Hanover Co-op phases out plastic shopping bags at checkout

by Amber Bhutta | 1/16/20 2:00am

hanover-coop

The Hanover Co-op, a local grocery store, is no longer offering plastic bags at checkout.

Source: Greg Hubbard/Courtesy of the Hanover Co-op

Ahead of a spring 2020 deadline, the Hanover Co-op will phase out plastic shopping bags at checkout by the end of the month. This decision, first announced in March 2019, comes as part of a broader set of sustainability initiatives undertaken by the Co-op.

“It’s most definitely time,” said Lorraine Durst, a Hanover resident and frequent customer at the Co-op. “I’ve had these [reusable] bags for years and always thought plastic bags didn’t make a lot of sense.”

Beginning Feb. 1, customers at checkout will have the option to bring their own reusable bags or use paper bags. Cardboard boxes will also be available upon request. 

“I’m very excited for this change, and I think it’s reflective of more of society and more businesses finally starting to contribute to helping save the environment,” said Julia Luo ’23, a self-proclaimed frequent Co-op customer. She explained that because her home state of California has already banned plastic bags, she has made a habit of not using them when shopping.

The Co-op has also worked in conjunction with Dartmouth-Hitchcock Medical Center to create reusable “circular blue” bags, made from re-purposed material initially used to protect sterilized equipment, according to Hanover Co-op director of public and government affairs Allan Reetz. The Co-op will sell these circular blue bags for a discounted price to ease the transition away from plastic bags.

“We wanted to say that if we make the change, what should we do instead,” Reetz said. “We wanted to consider what the options are for people and try to help because people still have to carry groceries out of the store.”

Reetz said the Co-op has received mixed consumer response so far. While some customers have expressed appreciation for the Co-op’s regard for sustainability, others feel that Co-op plastic bags had many uses beyond carrying groceries, including cleaning cat litter. Others also raised concerns about the lack of handles on the paper bags. Though the Co-op explored the option of offering paper bags with handles, they found them too costly, especially considering that in the past year, the Co-op went through approximately 1.2 million bags, according to Reetz.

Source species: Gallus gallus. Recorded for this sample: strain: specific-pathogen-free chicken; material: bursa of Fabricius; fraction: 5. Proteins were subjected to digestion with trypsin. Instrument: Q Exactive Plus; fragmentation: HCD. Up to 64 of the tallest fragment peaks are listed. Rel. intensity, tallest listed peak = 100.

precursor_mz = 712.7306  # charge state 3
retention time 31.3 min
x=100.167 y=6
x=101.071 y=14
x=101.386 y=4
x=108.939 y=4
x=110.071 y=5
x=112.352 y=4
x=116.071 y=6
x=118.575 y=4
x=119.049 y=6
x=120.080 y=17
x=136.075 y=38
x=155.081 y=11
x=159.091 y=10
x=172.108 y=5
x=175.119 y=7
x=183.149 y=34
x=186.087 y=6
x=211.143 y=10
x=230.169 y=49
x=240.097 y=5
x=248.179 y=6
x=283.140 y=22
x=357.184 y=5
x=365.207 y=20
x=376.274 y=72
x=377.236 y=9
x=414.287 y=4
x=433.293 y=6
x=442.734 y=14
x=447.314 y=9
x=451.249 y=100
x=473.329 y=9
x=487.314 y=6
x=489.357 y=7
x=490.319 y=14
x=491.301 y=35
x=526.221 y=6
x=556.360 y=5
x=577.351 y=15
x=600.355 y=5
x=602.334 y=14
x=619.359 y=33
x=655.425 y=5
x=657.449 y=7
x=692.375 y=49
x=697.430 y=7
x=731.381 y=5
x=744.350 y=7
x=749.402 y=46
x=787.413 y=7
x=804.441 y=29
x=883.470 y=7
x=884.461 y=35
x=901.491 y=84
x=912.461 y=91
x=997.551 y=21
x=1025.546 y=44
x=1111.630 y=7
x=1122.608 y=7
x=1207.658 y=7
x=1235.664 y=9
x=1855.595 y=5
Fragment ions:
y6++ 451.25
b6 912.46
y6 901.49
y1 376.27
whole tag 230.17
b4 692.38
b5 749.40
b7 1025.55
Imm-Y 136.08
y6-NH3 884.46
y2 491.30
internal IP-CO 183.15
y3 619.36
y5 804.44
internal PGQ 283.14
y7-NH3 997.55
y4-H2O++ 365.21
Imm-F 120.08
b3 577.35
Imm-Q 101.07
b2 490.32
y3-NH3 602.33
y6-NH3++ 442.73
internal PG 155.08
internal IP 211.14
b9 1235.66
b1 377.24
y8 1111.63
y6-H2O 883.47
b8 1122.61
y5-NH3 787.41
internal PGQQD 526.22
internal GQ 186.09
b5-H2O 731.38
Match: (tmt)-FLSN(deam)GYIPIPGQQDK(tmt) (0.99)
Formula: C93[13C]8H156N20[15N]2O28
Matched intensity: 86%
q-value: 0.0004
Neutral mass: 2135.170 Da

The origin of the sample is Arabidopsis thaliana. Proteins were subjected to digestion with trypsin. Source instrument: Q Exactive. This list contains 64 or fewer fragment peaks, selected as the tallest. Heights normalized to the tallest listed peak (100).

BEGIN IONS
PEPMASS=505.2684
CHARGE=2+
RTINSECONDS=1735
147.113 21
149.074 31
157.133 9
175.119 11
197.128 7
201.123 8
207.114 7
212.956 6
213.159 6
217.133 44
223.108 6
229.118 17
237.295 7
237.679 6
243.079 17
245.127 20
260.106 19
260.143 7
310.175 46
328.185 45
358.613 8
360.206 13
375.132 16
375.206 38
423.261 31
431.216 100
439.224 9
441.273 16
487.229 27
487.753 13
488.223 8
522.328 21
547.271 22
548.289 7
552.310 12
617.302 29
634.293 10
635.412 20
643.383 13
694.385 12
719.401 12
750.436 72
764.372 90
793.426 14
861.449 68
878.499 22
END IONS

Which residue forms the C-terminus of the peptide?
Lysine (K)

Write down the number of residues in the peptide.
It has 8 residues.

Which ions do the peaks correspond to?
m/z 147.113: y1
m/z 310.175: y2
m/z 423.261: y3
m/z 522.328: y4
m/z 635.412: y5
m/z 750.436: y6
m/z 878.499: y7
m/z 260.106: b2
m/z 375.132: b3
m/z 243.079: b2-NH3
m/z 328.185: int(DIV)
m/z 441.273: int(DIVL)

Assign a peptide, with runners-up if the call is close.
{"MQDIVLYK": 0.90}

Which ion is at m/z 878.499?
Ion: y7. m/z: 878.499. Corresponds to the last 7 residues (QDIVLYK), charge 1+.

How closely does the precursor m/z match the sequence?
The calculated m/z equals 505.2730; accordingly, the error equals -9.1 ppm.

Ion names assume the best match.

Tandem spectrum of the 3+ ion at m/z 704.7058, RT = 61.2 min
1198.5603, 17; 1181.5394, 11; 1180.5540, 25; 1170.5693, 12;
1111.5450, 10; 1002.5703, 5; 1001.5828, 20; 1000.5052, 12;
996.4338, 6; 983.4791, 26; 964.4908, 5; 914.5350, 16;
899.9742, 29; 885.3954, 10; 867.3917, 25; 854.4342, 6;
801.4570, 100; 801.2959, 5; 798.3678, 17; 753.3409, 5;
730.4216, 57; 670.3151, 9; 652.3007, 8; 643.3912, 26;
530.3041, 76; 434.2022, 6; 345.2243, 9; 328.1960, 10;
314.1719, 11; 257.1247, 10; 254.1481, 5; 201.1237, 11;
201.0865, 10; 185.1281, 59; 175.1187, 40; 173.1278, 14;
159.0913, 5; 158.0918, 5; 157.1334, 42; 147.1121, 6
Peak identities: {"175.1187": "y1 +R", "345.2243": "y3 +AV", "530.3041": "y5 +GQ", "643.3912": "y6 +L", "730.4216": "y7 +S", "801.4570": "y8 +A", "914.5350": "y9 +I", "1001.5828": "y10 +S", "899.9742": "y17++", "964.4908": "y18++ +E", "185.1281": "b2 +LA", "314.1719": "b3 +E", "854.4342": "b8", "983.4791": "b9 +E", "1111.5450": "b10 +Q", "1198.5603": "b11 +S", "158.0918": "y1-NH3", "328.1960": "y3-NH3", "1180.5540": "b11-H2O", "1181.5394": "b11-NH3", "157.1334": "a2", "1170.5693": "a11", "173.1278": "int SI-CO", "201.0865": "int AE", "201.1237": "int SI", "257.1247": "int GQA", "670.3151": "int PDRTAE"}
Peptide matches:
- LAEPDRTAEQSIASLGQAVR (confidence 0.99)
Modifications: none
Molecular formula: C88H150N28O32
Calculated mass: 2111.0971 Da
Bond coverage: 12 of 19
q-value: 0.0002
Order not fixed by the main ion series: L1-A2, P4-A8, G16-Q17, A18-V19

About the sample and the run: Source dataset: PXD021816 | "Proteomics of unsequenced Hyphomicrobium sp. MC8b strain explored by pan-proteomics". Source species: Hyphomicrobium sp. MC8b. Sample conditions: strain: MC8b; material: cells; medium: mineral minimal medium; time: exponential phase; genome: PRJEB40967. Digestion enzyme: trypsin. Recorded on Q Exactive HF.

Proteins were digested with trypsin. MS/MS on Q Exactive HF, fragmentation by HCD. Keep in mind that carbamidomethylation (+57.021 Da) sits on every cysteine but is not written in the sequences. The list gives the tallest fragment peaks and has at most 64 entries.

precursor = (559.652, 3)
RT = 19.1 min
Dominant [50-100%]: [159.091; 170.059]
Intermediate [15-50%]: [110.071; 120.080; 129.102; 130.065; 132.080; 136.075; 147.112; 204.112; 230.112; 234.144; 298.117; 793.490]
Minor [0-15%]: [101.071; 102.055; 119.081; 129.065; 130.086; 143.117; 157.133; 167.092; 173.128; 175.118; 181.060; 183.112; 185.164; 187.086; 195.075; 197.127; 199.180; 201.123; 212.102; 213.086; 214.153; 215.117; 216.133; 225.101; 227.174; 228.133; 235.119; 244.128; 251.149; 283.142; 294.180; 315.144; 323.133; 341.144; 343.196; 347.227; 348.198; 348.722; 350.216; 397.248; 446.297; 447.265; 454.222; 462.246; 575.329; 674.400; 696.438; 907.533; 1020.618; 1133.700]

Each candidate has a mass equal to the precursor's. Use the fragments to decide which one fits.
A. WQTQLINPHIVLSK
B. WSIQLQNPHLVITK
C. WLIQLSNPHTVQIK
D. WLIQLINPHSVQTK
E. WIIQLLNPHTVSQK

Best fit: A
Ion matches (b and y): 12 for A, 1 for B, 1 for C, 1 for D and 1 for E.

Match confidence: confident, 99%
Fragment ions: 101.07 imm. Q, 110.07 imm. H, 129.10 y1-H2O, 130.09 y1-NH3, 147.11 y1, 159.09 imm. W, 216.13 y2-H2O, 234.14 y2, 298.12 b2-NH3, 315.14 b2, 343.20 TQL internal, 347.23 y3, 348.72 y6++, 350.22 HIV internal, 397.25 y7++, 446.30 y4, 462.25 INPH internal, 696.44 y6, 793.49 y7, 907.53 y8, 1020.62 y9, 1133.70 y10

“We understood that environmentally, regardless of how much people loved the bags to use for different things, we felt we really needed to start to look for alternatives as simply the right thing to do,” Reetz said.

This plastic-free initiative came in part as a response to new legislation limiting the use of plastic bags introduced in the state legislatures of both New Hampshire and Vermont, both states in which the Co-op has stores. 

“I think we see legislative changes coming, and we said, ‘You know what? Let’s just take the step that we’ve been looking at,’” Reetz said. “We know the time is right and just do it whether the law says we should or not.”

Reetz said phasing out plastic bags is part of a broader Co-op sustainability initiative. As a part of the initiative, the Co-op is also participating in the Environmental Protection Agency’s GreenChill program. Conventional refrigerants can cause emissions that lead to ozone depletion, and through GreenChill, the EPA works with food retailers such as the Co-op to revamp refrigeration infrastructure and reduce emissions.

Reetz added that the Co-op now has one of the “lowest emission rates of grocers and GreenChill partners” in the country. 

On the consumer end, the Co-op also plans to start a coffee mug trade-in program this February. Disposable to-go coffee cups that many retailers use are often lined with plastic, rendering them non-recyclable, said member education manager Emily Rogers.

“Just thinking of all the different businesses in the Upper Valley that sell coffee, there’s large amounts of coffee cups that go into the landfill,” Rogers said. 

To approach this issue, the Co-op signed up for the HuskeeSwap program, in which consumers can trade in used mugs for clean ones when purchasing coffee at any participating businesses. In the Upper Valley, these businesses currently include the Co-op and Lucky’s Coffee Garage.

“We were thinking that we could help ... to alleviate the barriers to reuse,” Rogers said. “Not everyone brings in their own to-go coffee mugs, and the barrier is often convenience.”

Correction appended (Jan. 16, 2020): This article originally stated that starting Feb. 1, customers at the Hanover Co-op can purchase paper bags at 10 cents each. However, customers in Hanover will not be charged a per-bag fee; the state of Vermont does have a per-bag fee for retailers that will affect the Co-op's White River Junction store starting in July. Additionally, the photograph for this article was originally labeled as a "Staff Photo," but it was taken by Greg Hubbard and provided to The Dartmouth courtesy of the Hanover Co-op.